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Rancho Santiago Community College District to Name Santiago Canyon College Library in Honor of Lorenzo A. Ramirez


​(Santa Ana, CA) - At a regularly scheduled board meeting on July 21, Rancho Santiago Community College District’s (RSCCD) Board of Trustees unanimously approved the naming of the Santiago Canyon College library in honor of Lorenzo A. Ramirez.

Ramirez was one of five Mexican-American fathers, including Thomas Estrada, William Guzman, Gonzalo Mendez, and Frank Palomino, who challenged school segregation of Mexican-American children. They claimed that their children, along with 5,000 other children were being forced to attend separate schools in the Westminster, Garden Grove, Santa Ana, and El Modena school districts in Orange County. The case filed in 1946 has become known as Mendez, et al, v. Westminster School District of Orange County, et al. In a 1947 ruling by the United States Court of Appeals for the Ninth Circuit, it was determined that the segregation of Mexican and Mexican-American students into separate “Mexican schools” was unconstitutional. It was the first federal court case to hold that separate schools for children of color were not equal.

Lorenzo Ramirez on tractor“This is a special moment in the history of Rancho Santiago Community College District and in Orange County about the leadership some of our residents have taken to affect national policy,” said Jose Solorio, president of RSCCD Board of Trustees. “Lorenzo Ramirez is a hero to our community and to all people who believe that everyone deserves equal rights and a quality public education. He was a humble man who acted on his beliefs and left a positive mark in America."

Ramirez, who only completed an eighth grade education, had attended Roosevelt Elementary School in Orange’s El Modena neighborhood in the 1920s as one of few Mexican students. After marrying Josefina, he and his bride moved to Whittier where he worked as a foreman at the Murphy Ranch. There he enrolled his three sons in the primarily white elementary school without a problem. However, when he moved the family back to El Modena in 1944, school administrators told him that his sons could not attend Roosevelt, but that they had to attend the crumbling Lincoln school, the “Mexican” school that was next door.

In his court testimony, Ramirez stated, “We live in a country where everyone is equal.” Because of this belief he joined the other four Orange County Latino families in filing a class-action lawsuit in Los Angeles County Superior Court. Despite the role he played, Ramirez never spoke with his family about the trial. He spent his life focusing on the things he thought were important.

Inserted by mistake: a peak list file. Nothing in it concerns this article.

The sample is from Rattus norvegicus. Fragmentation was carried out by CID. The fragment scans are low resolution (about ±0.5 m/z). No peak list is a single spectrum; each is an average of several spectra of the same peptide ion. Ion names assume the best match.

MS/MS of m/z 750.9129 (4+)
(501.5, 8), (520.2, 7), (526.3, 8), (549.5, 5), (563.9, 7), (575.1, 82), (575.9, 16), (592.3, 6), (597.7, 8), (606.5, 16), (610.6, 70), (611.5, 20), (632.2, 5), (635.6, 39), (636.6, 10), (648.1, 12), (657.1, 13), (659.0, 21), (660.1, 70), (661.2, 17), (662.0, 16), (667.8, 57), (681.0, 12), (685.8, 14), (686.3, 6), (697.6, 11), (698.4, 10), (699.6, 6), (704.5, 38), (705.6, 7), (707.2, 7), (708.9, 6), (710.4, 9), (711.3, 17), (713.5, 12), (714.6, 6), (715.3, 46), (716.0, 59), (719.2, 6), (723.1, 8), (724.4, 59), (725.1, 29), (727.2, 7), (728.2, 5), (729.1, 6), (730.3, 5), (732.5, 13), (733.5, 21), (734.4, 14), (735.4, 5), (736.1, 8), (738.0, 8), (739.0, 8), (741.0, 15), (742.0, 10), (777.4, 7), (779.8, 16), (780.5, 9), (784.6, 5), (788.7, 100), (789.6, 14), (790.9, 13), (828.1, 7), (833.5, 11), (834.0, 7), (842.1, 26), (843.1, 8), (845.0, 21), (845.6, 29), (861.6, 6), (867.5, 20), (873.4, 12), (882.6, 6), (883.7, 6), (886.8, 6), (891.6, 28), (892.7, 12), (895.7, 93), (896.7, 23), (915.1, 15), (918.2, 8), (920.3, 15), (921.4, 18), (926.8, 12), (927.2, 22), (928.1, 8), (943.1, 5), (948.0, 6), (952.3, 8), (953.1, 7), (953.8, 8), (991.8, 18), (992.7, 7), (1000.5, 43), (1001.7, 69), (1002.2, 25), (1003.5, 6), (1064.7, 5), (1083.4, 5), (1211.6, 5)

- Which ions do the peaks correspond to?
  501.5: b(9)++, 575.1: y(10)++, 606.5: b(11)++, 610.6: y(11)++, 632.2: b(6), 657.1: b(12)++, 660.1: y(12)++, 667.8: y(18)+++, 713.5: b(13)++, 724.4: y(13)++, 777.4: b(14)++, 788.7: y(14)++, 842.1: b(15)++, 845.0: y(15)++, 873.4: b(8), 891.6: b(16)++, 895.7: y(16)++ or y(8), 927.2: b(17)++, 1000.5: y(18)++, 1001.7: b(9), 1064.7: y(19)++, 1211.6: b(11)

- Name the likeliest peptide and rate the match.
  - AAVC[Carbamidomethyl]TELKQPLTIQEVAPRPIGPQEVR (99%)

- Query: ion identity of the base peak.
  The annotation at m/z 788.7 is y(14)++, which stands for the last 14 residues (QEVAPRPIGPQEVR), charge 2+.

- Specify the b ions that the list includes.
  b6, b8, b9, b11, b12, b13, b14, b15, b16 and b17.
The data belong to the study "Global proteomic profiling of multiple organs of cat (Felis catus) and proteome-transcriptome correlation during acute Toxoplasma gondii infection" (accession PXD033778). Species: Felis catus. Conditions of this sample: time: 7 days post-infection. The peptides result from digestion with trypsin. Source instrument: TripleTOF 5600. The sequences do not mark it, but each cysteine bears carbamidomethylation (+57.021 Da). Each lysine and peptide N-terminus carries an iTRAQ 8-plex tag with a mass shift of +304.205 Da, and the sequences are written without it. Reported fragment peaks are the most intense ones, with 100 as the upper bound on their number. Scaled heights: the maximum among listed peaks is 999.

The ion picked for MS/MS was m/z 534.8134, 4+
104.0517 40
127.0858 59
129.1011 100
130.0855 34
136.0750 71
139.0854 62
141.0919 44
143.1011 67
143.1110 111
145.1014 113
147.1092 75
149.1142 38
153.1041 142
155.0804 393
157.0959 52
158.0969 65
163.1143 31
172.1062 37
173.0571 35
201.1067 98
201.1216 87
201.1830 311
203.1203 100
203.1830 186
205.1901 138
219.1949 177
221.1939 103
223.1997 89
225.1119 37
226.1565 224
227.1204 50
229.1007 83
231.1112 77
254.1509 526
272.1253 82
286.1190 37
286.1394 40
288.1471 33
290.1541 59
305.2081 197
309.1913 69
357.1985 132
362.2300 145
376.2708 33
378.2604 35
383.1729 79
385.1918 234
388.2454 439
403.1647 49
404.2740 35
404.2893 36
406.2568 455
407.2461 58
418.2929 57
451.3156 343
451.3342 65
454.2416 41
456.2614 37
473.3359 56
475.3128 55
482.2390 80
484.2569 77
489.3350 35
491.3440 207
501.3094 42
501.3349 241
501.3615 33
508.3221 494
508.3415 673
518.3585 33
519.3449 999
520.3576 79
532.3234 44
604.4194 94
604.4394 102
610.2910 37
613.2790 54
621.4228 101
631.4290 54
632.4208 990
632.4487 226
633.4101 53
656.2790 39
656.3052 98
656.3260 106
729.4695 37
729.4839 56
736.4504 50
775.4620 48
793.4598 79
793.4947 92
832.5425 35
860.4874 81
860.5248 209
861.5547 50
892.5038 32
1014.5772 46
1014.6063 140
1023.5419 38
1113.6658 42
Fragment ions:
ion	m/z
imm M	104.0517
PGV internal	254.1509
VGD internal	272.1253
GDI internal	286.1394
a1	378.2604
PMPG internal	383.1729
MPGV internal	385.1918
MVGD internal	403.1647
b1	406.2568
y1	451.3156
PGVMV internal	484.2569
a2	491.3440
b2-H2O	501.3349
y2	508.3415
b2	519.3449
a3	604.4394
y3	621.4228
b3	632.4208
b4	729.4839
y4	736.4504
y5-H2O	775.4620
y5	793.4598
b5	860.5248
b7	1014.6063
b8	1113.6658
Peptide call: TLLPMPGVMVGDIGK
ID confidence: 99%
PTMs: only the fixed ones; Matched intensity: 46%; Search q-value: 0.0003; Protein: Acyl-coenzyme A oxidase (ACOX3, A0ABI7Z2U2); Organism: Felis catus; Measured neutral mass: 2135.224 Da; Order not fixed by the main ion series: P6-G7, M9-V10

While earning a living as a ranch laborer, he worked with local ranch owners to bring in Mexican laborers as part of the government-backed bracero program. He also was a member of the Holy Names Society at La Purisima Catholic Church in Orange where he helped raise funds to build a church. According to his daughter Phyllis Ramirez Zepeda, her father worked as a chauffeur, a horse groomer, a construction laborer, and as head of spraying insecticide for the City of Orange. He also served as leader for the HOD Carriers union.

Phyllis, a retired first grade teacher, remembers that her father made sure that all eleven Ramirez children — seven boys and four girls — learned how to read. “He thought that reading was important,” said Phyllis. “He had a system.”

She was reminded of the system when she first started teaching. According to Phyllis, her father bought a book for the older boys and he read that book to them. Then they had to read it to him until they had every word memorized. Then it was their job to teach the next younger children how to read that book and each brother and sister repeated that favor for the next younger Ramirez child until all had mastered the art of reading.

“He told us that a library is a precious gift and to make sure you can read so you can get ahead. It worked for us,” said Phyllis.

The unanimous vote by the RSCCD Board of Trustees approving the naming of the Lorenzo A. Ramirez Library at Santiago Canyon College was met by applause, tears, and many smiles.

“It’s an affirmation of what my Dad did,” said Phyllis. “It recognizes that one person with courage and integrity can do a great deal for the community. It’s important to show children that if you really want change, you need to take action.”

About Rancho Santiago Community College District

Santa Ana College and Santiago Canyon College are public community colleges of the Rancho Santiago Community College District, which serves the residents of Anaheim Hills, Garden Grove, Irvine, Orange, Santa Ana, Tustin and Villa Park.  Both colleges provide education for academic transfer and careers, courses for personal and professional development, and customized training for business and industry.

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Media Contact:
Judy Iannaccone
Phone: (714) 480-7503